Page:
(By Delegates Butcher, Anderson, Armstead, Ashley, Azinger, Beane, Boggs, Border, Calvert, Cann, Capito, Caputo, Coleman, Dalton, Dempsey, Evans, Faircloth, Ferrell, Flanigan, Fletcher, Frederick, Givens, Hall, Harrison, Hatfield, Hines, Hunt, Hutchins, Jenkins, Kominar, Kuhn, Laird, Leggett, Linch, Louisos, Manchin, Manuel, Mattaliano, McGraw, Michael, Modesitt, Paxton, Pethtel, Pettit, Pino, Proudfoot, Prunty, Riggs, Romine, Ross, Rowe, Schadler, Shelton, Smirl, J. Smith, L. Smith, Sparks, Stalnaker, Stemple, Susman, Thompson, Tucker, Varner, Warner, Webb, H. White, L. White, Williams, Willis, Willison, Wills, Yeager)

Urging the West Virginia congressional delegation to take immediate legislative action to amend existing surface mining laws to reverse the effect of the decision in Bragg, et al. V. Robertson, et al. on West Virginia mines and miners.

Whereas, West Virginia Legislature tirelessly seeks to improve the quality of life for the citizens of the mountain state; and
Whereas, Coal mining has been, and continues to be, one of the primary industries responsible for the economic success of West Virginia and its citizens; and
Whereas, Thousands of West Virginians are employed, either directly or indirectly, by the coal industry, which generates payrolls totaling over two billion dollars annually; and
Whereas, Coal mining, including the practice of mountaintop mining, currently accounts for the payment of millions of dollars in severance taxes, tens of millions of dollars in income taxes and millions of dollars in other related taxes paid to the State of West Virginia; and
Whereas, County governments and county school systems throughout the State rely on the taxes from coal companies and coal miners to fund many valuable programs, including public education, ambulance services and law enforcement; and
Whereas, Coal severance tax dollars generated from mountaintop mines in southern West Virginia provide a source of revenue and economic activity to support important government programs throughout all of the fifty-five counties of the State; and
Whereas, An October 20, 1999, decision issued from the United States District Court for the southern district of West Virginia in the case of Bragg, et al. v. Robertson, et al., concerning stream "buffer zones" and "valley fills," has threatened the continued and economical operation of surface and underground coal mines in the state and thus, thousands of coal mining jobs and mine-related contractor jobs; and
Whereas, The October 20, 1999, decision has effectively rendered millions of tons of valuable coal reserves unmineable and has adversely impacted investment decisions related to the future of West Virginia and future coal mining operations; and
Whereas, The December 23, 1998, settlement agreement executed by the parties to the Bragg case placed additional controls and oversight on the mine permitting process in the state and further authorized the United States Environmental Protection Agency (the EPA) to undertake a two-year environmental impact assessment of the effects of large scale mountaintop mining practices, which is currently underway and which will result in an environmental impact statement (the EIS) relating to the ecological effects of the placement of valley fills in streams incident to the surface mining process; and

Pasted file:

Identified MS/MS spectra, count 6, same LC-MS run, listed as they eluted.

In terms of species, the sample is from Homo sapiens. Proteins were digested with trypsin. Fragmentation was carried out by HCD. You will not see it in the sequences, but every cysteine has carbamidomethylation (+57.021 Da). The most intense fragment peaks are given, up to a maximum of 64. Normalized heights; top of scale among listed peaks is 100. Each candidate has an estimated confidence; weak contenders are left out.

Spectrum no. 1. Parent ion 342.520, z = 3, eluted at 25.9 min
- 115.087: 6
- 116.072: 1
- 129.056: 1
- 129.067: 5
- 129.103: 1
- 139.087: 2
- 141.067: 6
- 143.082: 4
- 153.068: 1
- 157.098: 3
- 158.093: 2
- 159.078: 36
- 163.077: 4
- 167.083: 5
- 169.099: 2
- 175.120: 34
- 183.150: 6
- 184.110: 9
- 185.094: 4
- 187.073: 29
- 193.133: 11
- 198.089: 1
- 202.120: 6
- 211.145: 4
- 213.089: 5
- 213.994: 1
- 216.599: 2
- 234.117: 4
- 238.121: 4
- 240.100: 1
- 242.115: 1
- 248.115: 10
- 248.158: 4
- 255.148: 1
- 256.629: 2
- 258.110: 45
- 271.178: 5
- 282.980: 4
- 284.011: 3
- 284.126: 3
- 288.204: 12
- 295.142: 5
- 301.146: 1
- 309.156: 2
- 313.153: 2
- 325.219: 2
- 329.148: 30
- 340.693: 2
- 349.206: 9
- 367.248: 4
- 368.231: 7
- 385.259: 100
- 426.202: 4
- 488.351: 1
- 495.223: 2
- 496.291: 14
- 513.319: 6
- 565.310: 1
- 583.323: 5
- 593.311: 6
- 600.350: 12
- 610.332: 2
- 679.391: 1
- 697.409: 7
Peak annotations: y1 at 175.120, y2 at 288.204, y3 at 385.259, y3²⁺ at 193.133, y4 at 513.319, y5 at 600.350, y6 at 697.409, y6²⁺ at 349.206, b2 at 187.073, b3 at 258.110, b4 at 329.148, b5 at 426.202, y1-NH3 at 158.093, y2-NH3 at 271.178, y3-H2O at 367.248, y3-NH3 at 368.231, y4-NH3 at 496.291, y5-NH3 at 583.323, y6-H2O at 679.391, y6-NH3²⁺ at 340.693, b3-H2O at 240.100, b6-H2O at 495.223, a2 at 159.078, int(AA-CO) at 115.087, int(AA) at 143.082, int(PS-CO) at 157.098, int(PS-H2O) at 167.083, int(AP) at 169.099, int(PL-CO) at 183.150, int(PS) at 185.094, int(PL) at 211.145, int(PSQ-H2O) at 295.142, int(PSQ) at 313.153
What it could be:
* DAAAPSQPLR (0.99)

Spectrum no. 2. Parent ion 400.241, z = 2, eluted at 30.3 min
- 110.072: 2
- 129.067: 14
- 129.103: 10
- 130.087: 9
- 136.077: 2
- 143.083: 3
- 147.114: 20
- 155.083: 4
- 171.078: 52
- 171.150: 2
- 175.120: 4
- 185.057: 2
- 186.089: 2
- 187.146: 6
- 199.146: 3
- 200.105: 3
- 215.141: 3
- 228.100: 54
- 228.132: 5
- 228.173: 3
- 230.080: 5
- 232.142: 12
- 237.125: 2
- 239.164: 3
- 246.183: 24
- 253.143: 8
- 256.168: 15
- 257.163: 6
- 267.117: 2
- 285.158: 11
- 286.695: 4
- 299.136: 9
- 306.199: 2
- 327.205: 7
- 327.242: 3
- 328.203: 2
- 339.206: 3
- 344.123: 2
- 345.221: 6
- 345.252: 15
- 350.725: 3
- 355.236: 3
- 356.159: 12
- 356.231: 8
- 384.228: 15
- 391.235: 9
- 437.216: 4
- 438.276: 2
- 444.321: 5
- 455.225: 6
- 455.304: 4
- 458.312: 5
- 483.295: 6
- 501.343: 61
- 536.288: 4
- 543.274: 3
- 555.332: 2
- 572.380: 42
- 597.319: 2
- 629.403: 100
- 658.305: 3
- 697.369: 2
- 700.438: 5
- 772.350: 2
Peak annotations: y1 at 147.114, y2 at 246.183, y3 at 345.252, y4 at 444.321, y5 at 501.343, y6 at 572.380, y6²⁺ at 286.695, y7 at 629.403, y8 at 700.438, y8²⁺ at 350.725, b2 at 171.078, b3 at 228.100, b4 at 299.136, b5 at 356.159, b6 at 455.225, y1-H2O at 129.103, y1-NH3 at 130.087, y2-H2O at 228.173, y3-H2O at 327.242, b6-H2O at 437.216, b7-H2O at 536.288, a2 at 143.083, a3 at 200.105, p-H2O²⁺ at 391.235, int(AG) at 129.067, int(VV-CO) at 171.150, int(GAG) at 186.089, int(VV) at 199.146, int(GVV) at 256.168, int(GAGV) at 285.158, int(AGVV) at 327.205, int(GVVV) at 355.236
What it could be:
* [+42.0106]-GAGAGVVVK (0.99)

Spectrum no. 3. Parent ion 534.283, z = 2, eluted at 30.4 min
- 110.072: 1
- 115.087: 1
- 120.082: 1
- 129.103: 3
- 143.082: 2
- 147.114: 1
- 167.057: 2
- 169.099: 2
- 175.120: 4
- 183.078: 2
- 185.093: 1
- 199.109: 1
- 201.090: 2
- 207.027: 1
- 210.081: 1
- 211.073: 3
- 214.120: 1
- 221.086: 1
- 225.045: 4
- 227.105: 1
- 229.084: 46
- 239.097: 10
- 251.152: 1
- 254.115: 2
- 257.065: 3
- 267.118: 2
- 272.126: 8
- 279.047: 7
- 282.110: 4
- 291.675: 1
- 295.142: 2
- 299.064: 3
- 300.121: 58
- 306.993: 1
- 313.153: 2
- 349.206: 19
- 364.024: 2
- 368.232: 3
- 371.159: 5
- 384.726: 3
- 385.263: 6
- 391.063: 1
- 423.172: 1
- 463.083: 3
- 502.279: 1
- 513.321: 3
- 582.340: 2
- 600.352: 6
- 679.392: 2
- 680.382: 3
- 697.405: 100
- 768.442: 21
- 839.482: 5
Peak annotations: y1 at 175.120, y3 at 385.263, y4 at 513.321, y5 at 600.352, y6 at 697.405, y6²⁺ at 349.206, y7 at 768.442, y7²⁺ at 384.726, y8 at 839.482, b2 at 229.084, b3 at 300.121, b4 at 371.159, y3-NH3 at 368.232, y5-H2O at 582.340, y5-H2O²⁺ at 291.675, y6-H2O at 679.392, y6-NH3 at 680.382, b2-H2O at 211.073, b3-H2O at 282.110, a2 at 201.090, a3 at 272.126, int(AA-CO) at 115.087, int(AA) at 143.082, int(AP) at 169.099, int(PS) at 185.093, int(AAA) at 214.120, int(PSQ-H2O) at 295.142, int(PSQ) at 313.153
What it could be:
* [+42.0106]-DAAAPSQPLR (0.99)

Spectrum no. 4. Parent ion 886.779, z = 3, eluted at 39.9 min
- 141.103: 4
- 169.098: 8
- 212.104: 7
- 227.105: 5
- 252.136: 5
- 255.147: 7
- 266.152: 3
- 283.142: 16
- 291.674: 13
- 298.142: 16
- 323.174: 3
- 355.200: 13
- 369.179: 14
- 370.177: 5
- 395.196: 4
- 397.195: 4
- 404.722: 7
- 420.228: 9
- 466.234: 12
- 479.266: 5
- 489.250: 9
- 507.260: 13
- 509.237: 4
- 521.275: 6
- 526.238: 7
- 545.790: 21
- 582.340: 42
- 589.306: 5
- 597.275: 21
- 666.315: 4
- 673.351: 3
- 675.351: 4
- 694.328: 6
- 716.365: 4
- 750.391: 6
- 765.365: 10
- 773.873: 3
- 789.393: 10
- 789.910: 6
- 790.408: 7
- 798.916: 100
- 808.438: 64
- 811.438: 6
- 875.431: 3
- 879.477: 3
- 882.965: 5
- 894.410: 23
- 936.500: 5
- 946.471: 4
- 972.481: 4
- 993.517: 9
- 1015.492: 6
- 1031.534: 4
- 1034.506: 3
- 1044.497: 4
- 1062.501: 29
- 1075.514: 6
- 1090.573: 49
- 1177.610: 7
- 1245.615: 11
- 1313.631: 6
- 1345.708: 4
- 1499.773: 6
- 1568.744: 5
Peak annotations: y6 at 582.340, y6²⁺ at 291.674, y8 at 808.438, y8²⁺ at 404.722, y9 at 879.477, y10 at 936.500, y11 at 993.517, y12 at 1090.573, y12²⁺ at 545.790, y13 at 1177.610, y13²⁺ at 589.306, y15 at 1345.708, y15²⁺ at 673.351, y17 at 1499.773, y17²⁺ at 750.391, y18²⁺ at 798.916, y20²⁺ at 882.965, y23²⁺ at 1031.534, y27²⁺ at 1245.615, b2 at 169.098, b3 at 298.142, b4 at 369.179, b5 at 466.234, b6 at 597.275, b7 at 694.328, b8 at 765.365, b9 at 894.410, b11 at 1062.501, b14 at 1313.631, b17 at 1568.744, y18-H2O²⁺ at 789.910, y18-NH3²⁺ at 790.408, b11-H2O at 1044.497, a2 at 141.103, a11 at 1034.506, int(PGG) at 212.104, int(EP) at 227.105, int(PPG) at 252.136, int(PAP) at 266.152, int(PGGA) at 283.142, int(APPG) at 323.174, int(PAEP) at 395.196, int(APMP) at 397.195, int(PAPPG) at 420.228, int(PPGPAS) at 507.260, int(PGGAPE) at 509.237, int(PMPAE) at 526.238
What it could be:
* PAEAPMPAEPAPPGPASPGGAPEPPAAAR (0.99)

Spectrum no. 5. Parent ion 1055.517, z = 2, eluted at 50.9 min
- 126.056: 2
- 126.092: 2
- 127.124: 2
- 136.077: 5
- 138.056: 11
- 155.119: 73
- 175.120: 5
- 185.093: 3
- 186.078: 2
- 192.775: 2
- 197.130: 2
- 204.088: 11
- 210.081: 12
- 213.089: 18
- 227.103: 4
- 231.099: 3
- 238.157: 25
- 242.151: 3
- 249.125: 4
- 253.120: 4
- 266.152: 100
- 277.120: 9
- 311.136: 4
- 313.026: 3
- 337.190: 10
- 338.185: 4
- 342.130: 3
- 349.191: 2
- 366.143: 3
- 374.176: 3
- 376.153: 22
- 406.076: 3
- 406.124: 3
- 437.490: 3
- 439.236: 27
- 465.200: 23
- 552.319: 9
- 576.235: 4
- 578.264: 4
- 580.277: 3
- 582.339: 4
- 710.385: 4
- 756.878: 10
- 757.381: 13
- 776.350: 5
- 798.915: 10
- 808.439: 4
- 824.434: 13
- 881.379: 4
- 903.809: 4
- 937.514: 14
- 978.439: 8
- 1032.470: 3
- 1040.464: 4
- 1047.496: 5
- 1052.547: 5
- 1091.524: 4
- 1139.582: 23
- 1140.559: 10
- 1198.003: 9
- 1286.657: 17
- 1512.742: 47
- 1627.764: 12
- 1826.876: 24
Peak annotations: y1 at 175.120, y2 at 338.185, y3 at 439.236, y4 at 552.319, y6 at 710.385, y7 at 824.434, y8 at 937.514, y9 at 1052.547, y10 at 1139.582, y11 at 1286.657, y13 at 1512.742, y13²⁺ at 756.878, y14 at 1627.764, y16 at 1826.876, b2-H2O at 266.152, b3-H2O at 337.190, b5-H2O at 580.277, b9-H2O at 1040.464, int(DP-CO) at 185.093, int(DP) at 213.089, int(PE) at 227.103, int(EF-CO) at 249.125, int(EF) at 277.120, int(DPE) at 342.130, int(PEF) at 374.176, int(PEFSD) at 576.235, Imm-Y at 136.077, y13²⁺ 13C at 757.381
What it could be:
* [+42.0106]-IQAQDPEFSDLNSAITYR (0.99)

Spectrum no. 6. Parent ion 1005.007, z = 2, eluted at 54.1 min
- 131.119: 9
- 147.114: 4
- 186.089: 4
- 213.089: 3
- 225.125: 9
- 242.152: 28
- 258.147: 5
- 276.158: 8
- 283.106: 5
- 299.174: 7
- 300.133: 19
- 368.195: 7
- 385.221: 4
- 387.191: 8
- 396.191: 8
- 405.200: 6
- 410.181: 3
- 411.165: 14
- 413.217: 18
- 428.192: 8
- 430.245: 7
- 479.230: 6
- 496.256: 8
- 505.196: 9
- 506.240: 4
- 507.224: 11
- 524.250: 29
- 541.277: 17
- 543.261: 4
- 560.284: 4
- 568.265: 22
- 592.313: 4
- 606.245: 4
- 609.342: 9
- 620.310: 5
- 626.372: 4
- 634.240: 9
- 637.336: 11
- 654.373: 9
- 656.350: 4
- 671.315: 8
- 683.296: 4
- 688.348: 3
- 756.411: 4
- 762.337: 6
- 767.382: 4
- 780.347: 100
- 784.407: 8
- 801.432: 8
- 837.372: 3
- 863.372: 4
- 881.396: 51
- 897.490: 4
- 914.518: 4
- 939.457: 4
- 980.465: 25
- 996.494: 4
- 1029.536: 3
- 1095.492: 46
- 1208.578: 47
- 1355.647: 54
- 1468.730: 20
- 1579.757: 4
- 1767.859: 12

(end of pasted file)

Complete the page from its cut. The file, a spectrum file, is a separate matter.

Whereas, The State of West Virginia, through its legislatively authorized interim surface mining council is participating with EPA and other agencies in the conduct of the EIS and has committed funding and other resources toward that end; and
Whereas, The State of West Virginia, through the interim surface mining council, remains optimistic that the information compiled in the EIS during this two-year period may substantiate the effectiveness and adequacy of the existing level of environmental regulations and controls on the coal industry, which are enforced under the Surface Mining Control and Reclamation Act, the Clean Water Act, etc; therefore, the State of West Virginia, remains optimistic that, because of the information collected during this two-year period, the EIS may also be used to amend existing policies or serve as the basis for new requirements to be imposed on the coal industry; and
Whereas, The 1999 Legislature enacted comprehensive legislation (Senate Bill No. 681) establishing a level of unprecedented statutory provisions expanding the protections under state law for coalfield residents and others who reside in close proximity to active mining operations; and
Whereas, West Virginia's regulatory program is comprised of a wide range of unprecedented, substantive requirements that have no parallel in any other state and which far exceed federal mining rules and regulations, and thus contribute to greater restrictions and greater environmental protections; therefore, be it
Resolved by the Legislature of West Virginia:
That the Legislature of West Virginia urges the congressional delegation of West Virginia to pursue immediate, expeditious and thorough congressional action to amend affected provisions of the federal mining law in order to effectively reverse the October 20, 1999, decision and restore the stability and fairness which the mining industry enjoyed in West Virginia prior to October 20, 1999; and, be it
Further Resolved, That the Clerk of the House is hereby directed to forward a copy of this resolution to the President and Vice President of the United States, to the Governor of the State of West Virginia, to each member of the United States Congress and to the directors of each of the federal and state agencies that regulate the West Virginia coal mining industry.